Shakespeare's Sonnet 29 and Whitehead's Image of God as Friend
Quotes to Get Started
Religion is what the individual does with his own solitariness. It runs through three stages, if it evolves to its final satisfaction. It is the transition from God the void to God the enemy, and from God the enemy to God the companion.
- Alfred North Whitehead, Religion in the Making
God is the great companion - the fellow-sufferer who understands.
- Alfred North Whitehead, Process and Reality
For thy sweet love remembered such wealth brings That then I scorn to change my state with kings.
- William Shakespeare, Sonnet 29
Sonnet 29: When, in disgrace with fortune and men’s eyes
When, in disgrace with fortune and men’s eyes, I all alone beweep my outcast state, And trouble deaf heaven with my bootless cries, And look upon myself and curse my fate, Wishing me like to one more rich in hope, Featured like him, like him with friends possessed, Desiring this man’s art and that man’s scope, With what I most enjoy contented least; Yet in these thoughts myself almost despising, Haply I think on thee, and then my state, (Like to the lark at break of day arising From sullen earth) sings hymns at heaven’s gate; For thy sweet love remembered such wealth brings That then I scorn to change my state with kings.
A Line by Line Analysis
Joanne Diaz and Abram Van Engen
The Sweetness of God's Love Beyond Rank and Status
Many of us seek validation through comparison with others, consequently losing perspective and joy. The phrase "Comparison is the thief of joy," attributed to Theodore Roosevelt, expresses this sentiment well. It suggests that comparing our lives, achievements, or possessions with others' can significantly diminish our ability to savor life and appreciate its blessings. Joy is eroded when we perceive others as having more or being more "successful," thus fostering feelings of inadequacy and depleting our happiness.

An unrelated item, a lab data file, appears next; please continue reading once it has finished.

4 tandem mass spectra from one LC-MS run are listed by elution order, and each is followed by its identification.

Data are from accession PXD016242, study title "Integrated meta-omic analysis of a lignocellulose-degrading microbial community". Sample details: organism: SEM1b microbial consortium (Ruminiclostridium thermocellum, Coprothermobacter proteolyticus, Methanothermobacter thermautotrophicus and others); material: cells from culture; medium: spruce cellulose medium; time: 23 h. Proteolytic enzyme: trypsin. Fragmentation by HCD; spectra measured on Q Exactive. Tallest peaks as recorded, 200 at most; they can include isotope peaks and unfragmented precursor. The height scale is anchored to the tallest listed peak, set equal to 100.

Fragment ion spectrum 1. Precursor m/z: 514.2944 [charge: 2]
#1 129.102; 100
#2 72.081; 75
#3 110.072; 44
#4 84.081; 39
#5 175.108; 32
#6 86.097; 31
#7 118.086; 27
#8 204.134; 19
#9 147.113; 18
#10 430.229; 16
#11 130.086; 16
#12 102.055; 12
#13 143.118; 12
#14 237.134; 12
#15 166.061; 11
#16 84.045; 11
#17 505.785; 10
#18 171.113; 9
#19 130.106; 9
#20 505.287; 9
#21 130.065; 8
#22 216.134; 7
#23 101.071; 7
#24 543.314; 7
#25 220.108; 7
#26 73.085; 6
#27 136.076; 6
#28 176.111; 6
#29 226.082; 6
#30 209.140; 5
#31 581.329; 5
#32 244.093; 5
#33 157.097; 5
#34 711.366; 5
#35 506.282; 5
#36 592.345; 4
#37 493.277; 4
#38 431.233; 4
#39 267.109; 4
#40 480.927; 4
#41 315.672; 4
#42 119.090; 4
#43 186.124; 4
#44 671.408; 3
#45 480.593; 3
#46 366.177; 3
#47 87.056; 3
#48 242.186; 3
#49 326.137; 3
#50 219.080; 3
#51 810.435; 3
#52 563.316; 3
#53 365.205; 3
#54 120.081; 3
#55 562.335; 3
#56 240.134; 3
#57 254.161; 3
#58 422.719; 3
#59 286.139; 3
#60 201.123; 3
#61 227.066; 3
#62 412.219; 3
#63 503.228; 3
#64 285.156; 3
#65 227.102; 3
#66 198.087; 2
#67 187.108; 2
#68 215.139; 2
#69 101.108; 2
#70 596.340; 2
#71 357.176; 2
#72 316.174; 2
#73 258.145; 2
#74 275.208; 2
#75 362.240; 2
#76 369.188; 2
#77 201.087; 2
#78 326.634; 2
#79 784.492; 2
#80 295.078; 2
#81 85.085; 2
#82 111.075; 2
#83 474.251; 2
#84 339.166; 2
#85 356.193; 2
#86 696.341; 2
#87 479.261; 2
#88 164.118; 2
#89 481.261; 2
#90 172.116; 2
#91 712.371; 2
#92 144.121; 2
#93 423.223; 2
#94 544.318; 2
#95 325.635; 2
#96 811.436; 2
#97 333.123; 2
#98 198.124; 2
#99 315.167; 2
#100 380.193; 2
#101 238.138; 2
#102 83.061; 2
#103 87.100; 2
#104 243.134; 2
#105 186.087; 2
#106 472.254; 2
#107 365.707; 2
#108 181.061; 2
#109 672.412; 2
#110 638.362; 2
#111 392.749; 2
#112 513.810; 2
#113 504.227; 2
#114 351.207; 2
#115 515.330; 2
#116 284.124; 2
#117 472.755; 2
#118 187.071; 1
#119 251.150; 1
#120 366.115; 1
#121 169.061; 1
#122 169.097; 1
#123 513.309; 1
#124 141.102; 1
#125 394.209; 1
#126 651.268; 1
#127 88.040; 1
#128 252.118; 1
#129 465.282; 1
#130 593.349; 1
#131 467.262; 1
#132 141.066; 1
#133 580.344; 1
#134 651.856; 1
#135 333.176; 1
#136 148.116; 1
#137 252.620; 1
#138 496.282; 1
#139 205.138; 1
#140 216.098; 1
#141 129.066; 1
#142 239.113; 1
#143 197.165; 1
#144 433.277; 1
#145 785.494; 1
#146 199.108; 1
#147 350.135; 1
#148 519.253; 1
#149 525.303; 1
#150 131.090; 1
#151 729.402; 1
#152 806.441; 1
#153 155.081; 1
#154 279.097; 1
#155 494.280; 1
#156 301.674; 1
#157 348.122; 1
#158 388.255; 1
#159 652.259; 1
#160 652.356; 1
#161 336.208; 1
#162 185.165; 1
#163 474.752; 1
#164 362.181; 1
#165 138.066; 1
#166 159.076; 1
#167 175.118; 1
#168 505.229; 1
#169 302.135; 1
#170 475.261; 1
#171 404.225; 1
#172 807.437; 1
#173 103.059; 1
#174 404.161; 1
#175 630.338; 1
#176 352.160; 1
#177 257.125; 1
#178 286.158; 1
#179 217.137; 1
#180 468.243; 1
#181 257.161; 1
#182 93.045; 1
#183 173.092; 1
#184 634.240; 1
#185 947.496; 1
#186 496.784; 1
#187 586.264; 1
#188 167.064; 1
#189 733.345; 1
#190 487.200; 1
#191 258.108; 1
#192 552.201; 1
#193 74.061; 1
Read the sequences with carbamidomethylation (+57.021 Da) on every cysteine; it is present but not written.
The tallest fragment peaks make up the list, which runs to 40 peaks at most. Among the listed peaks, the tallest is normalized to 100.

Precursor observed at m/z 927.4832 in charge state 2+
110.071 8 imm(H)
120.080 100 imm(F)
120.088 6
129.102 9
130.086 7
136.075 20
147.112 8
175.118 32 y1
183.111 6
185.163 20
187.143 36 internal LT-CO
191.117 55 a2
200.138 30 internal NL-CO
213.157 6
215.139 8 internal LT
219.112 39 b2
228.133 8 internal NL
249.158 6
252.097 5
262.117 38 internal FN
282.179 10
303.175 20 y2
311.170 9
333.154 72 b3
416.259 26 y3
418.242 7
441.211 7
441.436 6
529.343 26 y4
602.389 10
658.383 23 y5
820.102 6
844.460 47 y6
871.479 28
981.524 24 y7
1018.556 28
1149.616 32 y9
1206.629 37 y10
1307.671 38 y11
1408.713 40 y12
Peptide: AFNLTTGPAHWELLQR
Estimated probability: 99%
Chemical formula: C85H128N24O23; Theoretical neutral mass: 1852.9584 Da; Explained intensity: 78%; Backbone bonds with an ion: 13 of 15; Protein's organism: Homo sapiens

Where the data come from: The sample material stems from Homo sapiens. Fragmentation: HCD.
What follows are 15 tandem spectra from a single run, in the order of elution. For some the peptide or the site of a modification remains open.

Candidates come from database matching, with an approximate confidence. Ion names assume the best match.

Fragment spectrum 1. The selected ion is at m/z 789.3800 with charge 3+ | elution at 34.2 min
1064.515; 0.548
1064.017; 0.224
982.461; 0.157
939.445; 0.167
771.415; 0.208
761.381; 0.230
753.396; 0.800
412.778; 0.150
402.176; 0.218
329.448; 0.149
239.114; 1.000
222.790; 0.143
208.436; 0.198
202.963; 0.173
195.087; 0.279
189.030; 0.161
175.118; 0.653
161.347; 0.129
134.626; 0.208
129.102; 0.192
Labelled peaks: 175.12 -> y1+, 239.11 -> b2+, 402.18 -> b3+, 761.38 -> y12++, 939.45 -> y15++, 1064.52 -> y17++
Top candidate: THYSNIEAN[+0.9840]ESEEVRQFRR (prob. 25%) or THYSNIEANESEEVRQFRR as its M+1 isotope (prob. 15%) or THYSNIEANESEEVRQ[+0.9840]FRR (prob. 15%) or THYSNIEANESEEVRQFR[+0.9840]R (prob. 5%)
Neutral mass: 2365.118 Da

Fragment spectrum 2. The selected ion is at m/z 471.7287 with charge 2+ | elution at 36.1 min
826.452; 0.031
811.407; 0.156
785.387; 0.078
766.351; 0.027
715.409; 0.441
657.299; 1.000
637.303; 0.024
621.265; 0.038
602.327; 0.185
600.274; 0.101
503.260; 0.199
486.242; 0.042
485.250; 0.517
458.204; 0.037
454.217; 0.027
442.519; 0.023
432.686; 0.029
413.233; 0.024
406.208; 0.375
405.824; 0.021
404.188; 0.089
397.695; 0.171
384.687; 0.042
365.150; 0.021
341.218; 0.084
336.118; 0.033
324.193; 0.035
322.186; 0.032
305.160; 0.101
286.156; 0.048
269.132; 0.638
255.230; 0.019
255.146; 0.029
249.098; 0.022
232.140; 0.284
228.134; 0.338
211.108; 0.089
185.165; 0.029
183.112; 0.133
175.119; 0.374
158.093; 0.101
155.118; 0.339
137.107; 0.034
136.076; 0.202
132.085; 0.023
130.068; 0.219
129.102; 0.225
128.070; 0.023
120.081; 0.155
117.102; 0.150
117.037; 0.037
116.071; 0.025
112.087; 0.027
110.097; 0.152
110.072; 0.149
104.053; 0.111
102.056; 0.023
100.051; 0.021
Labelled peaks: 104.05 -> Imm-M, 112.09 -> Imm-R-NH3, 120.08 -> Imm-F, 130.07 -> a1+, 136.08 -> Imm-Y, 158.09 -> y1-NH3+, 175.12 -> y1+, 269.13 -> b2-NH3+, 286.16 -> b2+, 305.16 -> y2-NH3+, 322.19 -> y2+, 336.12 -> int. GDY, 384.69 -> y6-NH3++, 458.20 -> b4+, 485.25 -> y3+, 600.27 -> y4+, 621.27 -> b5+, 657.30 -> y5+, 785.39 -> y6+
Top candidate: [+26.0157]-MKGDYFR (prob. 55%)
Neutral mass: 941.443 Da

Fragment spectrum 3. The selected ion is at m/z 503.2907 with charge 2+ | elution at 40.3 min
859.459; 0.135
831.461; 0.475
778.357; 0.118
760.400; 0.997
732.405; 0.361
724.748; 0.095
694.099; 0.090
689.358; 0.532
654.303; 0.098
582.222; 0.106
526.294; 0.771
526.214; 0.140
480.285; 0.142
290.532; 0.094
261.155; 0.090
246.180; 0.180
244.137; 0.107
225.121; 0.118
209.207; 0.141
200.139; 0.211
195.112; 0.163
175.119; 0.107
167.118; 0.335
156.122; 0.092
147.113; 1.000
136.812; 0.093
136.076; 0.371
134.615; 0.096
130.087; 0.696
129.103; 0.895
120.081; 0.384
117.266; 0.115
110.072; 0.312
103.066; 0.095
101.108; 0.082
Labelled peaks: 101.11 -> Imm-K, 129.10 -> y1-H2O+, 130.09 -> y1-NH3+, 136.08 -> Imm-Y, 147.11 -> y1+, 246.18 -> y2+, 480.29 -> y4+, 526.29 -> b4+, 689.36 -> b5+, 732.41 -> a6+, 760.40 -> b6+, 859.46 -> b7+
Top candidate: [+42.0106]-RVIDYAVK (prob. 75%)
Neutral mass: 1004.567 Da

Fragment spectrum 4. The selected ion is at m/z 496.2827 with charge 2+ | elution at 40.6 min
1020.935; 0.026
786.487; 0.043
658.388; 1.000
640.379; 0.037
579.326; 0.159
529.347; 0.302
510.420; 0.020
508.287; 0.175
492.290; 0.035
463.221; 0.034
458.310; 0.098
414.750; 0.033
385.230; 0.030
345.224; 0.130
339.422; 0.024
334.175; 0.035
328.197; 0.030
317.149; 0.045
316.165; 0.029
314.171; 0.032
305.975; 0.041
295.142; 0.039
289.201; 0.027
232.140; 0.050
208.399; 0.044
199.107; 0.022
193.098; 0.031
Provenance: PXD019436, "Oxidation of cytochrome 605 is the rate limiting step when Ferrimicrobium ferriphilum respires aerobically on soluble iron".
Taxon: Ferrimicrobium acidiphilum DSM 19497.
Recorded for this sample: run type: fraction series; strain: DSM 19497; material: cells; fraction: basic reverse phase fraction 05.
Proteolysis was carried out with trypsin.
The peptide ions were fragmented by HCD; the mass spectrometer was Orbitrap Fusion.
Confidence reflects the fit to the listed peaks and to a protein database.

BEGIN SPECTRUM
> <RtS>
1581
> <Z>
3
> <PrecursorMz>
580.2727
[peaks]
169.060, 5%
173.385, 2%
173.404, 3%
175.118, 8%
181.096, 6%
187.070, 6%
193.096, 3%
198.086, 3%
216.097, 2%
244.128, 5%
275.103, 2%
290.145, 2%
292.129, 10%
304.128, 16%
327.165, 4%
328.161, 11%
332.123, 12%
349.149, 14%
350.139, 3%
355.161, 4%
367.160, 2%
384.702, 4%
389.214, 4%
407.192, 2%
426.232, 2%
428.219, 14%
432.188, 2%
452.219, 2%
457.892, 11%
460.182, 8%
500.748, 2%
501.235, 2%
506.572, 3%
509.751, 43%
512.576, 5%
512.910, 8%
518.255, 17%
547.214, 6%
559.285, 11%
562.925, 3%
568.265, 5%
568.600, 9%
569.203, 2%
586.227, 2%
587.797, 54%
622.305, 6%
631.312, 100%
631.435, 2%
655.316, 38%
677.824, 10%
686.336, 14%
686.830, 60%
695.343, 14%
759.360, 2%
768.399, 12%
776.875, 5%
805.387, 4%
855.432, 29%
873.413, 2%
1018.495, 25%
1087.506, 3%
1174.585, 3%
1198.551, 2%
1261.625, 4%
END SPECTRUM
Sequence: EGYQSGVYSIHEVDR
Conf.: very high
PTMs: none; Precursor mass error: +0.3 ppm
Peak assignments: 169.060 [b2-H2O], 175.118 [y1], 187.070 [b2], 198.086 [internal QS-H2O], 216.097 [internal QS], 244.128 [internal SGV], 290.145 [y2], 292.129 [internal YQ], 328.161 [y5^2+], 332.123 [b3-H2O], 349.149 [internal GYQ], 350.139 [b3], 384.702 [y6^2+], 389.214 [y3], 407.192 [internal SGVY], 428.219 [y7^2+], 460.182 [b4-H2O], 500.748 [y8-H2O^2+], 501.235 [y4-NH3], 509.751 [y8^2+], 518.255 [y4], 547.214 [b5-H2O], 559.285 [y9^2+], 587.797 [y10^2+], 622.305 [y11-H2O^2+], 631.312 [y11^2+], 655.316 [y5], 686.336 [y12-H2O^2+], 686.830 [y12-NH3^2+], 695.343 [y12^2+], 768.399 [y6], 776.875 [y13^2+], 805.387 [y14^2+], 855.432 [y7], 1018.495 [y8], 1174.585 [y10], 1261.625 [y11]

The Problem of Self-Promotion
What to do? One option might be to fall into the trap of excessive self-promotion. We constantly attempt to prove ourselves, to validate ourselves, by pointing out how much we earn, or how successful we are, or, in the case of academics, how many books we have published. Acknowledging our achievements might seem a natural counteraction; however, excessive self-congratulation only exacerbates the issue. It masks our insecurities, distorts our self-perception, and fosters isolation. People may admire us, but they do not want to hang around us. We are obnoxiously self-promoting.
Shakespeare's Sonnet 29 presents an alternative perspective, suggesting that solace from the distress spawned by such comparisons is not attained through self-glorification or a relentless pursuit of achievements. Instead, it’s found in valuing and nurturing healthy relationships—with family, friends, and, I believe, with God.
Beyond the God of Flattery
However, here, of course, a problem arises. Some depict God as chiefly concerned with being flattered (sometimes called worship) and thus becomes the primary example of, not an exception to, self-glorification. They liken God to a king on a throne or a president in the White House, whose primary concern is receiving accolades. They render unto God that which belongs to Caesar.